Water testing by agency questioned in State Dept. of Ecology’s case against rancher
Washington State – Rancher Joe Lemire questions whether inspectors from the Washington Department of Ecology got valid readings from Pataha Creek before accusing him of polluting state waters.
In 2009, the state Pollution Control Hearings Board ordered Lemire to avoid the risk of pollution from his 29 head of cattle. After a Superior Court judge dismissed the order, the hearings board and Ecology appealed the case to the state Supreme Court.
Laura Watson, a lawyer from the state attorney general’s office representing Ecology, told the Supreme Court justices that Ecology’s action was in response to fecal coliform samples taken from the seasonal creek downstream from Lemire’s property.
Mary Sue Wilson, senior assistant attorney general, later confirmed that samples were not taken upstream of his ranch because the creek was on private property and inspectors could not get access to it.
Lemire insisted that Ecology does have access above and below his property. Just upstream are a Department of Fish and Wildlife fish trap and two county roads.
He also said that the owner of the 3/4-mile stretch just downstream “won’t allow the state on his property, so the tests were taken 3/4-mile downstream.”
Chad Atkins, with Ecology’s Water Quality Program in Spokane, offered a different explanation. Inspectors didn’t try to obtain access from any landowner, he said. The case is based on exhaustive documentation of conditions on Lemire’s land known to cause water pollution.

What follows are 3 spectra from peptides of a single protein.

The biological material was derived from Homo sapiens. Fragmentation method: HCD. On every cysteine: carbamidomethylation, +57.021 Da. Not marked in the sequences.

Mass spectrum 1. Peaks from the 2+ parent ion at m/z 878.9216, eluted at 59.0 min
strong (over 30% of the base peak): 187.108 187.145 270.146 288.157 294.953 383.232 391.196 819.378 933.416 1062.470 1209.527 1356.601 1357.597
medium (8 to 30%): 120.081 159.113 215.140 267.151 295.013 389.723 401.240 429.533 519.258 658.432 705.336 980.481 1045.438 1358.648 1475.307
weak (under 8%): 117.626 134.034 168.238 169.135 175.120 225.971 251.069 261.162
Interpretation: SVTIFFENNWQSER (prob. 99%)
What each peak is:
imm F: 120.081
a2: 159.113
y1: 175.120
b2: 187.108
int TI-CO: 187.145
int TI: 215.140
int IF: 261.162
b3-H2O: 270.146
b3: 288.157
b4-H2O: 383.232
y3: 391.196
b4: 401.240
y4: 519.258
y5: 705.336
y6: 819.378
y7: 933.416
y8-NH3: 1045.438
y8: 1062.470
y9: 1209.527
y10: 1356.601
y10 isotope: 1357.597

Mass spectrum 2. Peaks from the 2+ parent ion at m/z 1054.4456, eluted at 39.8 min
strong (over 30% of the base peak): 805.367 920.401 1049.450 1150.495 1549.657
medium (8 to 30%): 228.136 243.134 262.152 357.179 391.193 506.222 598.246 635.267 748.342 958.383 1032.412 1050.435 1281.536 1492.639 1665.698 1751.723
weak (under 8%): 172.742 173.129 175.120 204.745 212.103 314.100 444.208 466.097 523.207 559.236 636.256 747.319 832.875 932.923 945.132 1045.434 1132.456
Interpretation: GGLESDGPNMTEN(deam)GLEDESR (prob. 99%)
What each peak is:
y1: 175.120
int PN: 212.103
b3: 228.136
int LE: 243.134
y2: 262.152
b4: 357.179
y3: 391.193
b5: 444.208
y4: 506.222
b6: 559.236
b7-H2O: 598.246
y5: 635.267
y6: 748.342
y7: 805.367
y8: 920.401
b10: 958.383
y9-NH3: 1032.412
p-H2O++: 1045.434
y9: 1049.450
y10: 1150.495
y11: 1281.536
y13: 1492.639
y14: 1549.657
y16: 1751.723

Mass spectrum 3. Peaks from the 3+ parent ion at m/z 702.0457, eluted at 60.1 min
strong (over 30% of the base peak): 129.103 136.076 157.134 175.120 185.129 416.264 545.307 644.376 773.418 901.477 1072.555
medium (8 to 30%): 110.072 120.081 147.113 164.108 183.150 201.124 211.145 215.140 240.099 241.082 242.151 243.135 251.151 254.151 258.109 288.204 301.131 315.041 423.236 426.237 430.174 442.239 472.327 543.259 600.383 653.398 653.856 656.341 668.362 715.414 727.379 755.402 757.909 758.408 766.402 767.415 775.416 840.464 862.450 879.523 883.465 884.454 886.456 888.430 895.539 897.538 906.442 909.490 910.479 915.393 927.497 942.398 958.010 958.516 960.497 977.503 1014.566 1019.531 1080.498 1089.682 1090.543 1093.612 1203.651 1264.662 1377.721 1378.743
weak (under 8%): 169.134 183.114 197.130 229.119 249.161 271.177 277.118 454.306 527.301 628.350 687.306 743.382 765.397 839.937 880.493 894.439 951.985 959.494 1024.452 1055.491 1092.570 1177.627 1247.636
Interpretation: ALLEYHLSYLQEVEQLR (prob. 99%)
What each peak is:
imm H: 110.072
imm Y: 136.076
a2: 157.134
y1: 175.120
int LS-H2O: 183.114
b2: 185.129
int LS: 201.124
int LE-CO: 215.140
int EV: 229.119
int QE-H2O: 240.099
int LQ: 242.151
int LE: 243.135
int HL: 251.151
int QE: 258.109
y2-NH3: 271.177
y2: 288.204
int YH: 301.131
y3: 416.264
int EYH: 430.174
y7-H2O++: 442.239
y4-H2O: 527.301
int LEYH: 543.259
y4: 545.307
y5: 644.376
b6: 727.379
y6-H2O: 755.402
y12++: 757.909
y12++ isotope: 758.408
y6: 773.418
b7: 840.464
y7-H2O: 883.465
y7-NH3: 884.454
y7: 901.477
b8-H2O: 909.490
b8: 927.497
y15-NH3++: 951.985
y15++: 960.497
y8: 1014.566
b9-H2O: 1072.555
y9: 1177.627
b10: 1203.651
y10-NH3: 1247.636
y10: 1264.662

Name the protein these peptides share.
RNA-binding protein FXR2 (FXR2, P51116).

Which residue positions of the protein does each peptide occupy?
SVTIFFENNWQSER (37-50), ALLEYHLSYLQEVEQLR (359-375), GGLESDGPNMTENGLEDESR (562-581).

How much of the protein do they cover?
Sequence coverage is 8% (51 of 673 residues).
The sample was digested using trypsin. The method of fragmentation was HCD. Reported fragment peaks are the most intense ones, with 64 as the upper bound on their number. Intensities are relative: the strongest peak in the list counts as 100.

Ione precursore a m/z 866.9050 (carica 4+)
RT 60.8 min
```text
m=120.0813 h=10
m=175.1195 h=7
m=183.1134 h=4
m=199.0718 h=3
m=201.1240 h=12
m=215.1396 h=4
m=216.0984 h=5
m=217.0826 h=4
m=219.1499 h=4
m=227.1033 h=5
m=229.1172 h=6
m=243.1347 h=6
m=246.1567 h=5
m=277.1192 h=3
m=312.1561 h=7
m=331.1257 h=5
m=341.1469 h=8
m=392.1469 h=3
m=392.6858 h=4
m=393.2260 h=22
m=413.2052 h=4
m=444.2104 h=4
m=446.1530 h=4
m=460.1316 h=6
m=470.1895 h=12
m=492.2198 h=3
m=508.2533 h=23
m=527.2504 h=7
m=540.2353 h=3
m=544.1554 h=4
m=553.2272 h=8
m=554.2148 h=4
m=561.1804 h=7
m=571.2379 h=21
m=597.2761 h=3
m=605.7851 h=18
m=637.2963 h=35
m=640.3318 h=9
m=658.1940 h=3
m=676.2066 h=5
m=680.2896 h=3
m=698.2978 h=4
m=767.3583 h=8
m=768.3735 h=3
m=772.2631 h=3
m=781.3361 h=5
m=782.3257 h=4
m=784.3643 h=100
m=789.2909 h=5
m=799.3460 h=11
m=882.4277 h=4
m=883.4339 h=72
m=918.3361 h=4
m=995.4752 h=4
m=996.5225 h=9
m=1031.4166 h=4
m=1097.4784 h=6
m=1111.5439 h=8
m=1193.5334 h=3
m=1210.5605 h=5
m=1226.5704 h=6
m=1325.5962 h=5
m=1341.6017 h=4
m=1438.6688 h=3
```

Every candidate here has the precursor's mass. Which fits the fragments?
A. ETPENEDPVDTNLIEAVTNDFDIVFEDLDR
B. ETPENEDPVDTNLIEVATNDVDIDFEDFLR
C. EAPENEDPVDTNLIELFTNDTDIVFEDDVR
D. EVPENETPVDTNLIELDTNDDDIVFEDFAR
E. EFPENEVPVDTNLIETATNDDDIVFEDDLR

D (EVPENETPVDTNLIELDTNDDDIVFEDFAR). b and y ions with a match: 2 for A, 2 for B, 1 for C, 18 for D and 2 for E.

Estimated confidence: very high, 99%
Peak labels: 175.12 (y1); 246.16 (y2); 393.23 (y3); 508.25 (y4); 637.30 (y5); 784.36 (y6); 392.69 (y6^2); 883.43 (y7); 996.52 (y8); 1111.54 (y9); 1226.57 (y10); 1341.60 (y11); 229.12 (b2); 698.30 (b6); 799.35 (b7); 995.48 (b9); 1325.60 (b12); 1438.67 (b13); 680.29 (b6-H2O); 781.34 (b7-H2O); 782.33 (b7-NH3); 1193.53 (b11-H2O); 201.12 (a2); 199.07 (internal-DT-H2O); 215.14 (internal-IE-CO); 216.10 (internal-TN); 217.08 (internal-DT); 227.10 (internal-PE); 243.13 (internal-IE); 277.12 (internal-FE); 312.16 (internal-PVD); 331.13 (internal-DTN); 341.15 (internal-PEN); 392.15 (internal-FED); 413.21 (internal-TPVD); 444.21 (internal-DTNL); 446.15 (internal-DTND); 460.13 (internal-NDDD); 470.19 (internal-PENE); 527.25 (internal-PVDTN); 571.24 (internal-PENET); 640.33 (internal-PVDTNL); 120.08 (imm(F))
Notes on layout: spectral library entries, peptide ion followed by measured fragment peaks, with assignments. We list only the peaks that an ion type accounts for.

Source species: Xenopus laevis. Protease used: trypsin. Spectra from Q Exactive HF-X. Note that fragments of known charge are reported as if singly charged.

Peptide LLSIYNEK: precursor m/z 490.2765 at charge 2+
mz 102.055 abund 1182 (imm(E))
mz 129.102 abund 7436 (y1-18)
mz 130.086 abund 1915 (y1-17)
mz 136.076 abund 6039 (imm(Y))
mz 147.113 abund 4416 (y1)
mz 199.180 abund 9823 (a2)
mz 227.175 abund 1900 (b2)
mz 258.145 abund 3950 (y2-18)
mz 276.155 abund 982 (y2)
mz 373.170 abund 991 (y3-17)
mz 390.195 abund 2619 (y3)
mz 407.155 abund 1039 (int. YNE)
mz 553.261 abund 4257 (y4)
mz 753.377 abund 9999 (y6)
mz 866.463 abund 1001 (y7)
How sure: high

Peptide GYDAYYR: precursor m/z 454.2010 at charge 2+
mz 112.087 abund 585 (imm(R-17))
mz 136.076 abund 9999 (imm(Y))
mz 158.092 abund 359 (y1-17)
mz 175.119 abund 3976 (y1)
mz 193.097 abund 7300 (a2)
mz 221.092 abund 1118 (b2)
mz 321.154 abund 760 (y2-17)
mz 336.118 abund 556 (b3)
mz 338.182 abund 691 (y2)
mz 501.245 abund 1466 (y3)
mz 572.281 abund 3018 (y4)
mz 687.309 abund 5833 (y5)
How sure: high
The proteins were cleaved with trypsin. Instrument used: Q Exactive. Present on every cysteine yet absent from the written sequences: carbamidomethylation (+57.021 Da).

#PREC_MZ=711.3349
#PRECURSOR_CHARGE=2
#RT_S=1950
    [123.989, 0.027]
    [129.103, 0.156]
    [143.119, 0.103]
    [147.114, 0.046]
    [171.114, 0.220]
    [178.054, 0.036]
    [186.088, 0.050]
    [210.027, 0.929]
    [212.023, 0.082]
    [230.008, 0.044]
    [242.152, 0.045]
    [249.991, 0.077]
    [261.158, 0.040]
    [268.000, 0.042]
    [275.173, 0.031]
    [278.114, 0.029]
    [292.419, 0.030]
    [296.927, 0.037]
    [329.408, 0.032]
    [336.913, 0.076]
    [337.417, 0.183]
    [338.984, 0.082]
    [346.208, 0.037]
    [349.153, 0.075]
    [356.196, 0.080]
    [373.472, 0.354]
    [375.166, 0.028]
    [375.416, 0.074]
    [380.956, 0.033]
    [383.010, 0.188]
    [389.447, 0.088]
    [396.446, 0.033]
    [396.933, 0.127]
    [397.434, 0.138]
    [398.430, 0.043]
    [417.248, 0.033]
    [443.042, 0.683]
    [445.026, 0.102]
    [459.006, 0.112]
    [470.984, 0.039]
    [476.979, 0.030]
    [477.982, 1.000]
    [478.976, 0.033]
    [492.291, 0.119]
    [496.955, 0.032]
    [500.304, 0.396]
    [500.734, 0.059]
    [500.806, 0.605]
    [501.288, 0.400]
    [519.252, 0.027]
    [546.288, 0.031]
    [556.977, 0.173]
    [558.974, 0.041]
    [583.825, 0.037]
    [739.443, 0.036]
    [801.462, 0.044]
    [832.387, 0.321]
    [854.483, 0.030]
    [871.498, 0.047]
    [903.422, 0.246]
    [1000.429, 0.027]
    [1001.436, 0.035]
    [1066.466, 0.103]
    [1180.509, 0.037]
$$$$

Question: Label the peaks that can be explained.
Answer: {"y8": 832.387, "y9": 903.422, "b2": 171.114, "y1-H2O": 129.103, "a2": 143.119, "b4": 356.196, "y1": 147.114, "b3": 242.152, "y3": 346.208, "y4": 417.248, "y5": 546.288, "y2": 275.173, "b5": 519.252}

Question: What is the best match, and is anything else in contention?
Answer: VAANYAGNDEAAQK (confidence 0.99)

“There was no upstream monitoring as part of this case, but we have done it in the past,” Atkins said. “There has been a fair bit of data collected in the watershed over the years,” including sampling done by Washington State University and conservation district inspectors.
Toni Meacham, one of the attorneys representing Lemire, said the rancher tried and was unable to get water samples DNA-tested to confirm the source of fecal coliform.
“Ecology did take samples but failed to follow their own protocol, and the DNA samples were removed from the case,” Meacham said.
Atkins said DNA testing “is not an exact science, not a science we utilize a lot.” Water quality goes beyond the bacteria issue, he said, and involves problems with temperature, dissolved oxygen, sediment, nutrients and acidity.
He also disagreed with Lemire’s lawyers when they told the Supreme Court that Pataha Creek is dry most of year.
“Our data show it’s a year-round stream, which provides habitat for endangered fish,” he said.
Meacham said the essence of the case is that “Ecology claims that they do not have to prove pollution, that the possibility is enough. Clearly we do not agree with this stance.”
In accordance with Title 17 U.S.C. Section 107, any copyrighted work in this message is distributed under fair use without profit or payment for non-profit research and educational purposes only. [Ref. http://www.law.cornell.edu/uscode/17/107.shtml]